Yikes! I have some catching up to do with this blog! Here are some highlights from this May so far, beginning with the most recent:
May 11 – A good morning flight of Long-tailed Ducks, with 325 passing by within the first three hours after sunrise. Morning clouds made for good viewing to the southeast where their flight line lay. Five Surf Scoters divided into two flocks flew by at reasonably close range, outnumbered by 20 White-winged Scoters. Also noted were five Caspian Terns at the tip and a pair of Piping Plovers in flight display!
May 10 – A rather slow day, but punctuated with some excitement such as flocks of dozens of Bonaparte’s Gulls appearing in Whitefish Bay and then working their way around the tip and north, and a close flock of 21 Northern Shovelers that rounded the tip at close range.
May 9 – A reasonably decent eight hour count seemed to be picking up steam in the afternoon, so I remained at the shack and watched as it become a phenomenal 14-hour count. There were Red-throated Loons going by in ones, twos, and threes in the morning, but in the afternoon it got crazy, with flocks of 39, 21, 19, 12 and 8 contributing to a total of 200 for the day, with an additional 9 seen by Skye as they flew over the Owl’s Roost feeders! Some visiting birders from Ohio got to see the tail end of this amazing event. As if the Red-throated Loon spectacle weren’t enough, an adult light morph Parasitic Jaeger flew past the tip in the late afternoon, acrobatically engaging a gull before heading north on its way to the Arctic.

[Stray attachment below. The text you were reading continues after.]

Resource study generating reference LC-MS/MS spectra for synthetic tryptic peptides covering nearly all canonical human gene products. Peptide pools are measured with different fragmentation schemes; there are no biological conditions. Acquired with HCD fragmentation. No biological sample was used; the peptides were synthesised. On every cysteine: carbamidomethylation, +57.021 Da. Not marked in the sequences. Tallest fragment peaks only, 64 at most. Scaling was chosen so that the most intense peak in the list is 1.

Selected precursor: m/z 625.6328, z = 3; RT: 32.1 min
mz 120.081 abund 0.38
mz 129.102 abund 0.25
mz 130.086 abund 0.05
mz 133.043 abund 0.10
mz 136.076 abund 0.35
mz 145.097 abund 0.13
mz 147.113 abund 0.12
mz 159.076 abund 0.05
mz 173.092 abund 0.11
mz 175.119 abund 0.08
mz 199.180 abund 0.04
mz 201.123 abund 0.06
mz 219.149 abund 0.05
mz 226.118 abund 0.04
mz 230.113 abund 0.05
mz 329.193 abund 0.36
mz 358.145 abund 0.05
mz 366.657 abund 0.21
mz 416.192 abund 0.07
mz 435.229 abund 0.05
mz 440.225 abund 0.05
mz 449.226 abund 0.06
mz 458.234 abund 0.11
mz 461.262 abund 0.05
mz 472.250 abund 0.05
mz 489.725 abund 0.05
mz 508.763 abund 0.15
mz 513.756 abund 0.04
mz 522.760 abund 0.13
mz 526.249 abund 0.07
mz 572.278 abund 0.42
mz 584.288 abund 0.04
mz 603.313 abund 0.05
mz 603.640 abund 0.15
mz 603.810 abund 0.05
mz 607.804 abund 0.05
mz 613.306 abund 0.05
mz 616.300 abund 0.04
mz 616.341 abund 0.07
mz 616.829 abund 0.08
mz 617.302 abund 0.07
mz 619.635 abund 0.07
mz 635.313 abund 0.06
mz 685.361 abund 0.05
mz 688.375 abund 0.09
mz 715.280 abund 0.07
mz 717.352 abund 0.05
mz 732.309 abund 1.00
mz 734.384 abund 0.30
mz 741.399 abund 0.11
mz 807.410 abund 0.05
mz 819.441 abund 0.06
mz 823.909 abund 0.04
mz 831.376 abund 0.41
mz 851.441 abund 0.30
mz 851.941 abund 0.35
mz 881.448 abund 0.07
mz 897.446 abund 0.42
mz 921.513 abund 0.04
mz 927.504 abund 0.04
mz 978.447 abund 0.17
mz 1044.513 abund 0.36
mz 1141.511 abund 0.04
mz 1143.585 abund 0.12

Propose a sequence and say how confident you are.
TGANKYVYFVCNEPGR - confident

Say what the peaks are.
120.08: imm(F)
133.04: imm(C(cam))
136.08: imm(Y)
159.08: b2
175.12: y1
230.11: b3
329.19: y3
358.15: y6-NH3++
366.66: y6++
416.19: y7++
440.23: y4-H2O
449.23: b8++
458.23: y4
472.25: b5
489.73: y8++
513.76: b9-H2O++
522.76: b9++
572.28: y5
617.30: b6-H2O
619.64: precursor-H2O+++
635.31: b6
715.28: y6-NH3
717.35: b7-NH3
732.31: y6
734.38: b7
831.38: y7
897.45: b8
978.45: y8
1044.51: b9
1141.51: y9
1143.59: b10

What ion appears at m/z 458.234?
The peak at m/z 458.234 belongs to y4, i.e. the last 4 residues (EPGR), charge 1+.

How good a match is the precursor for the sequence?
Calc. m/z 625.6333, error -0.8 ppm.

May 8 – A rather slow day overall with just 34 Common Loons counted, but one of those was flying with a breeding-plumaged Pacific Loon, so I’m not complaining.
May 6 & 7 – A lonely weekend at the waterbird shack, what with blasting north winds, and visiting birders preoccupied with a Golden-crowned Sparrow coming into the sheltered feeding station, and a Neotropic Cormorant and a stunning and extremely rare male GARGANEY at the Tahquamenon River mouth!
May 4 – A pretty good loon flight with 228 Common and 13 Red-throated tallied.
May 2 – This foggy day brought a flock of eight Willets to the point. Numerous Willets had been showing up statewide, and I was glad to see Whitefish Point not left out of the action. They wheeled around the tip and landed for a short time on the bayshore beach, but ended up spending most of their day on the breakwall at the Harbor of Refuge.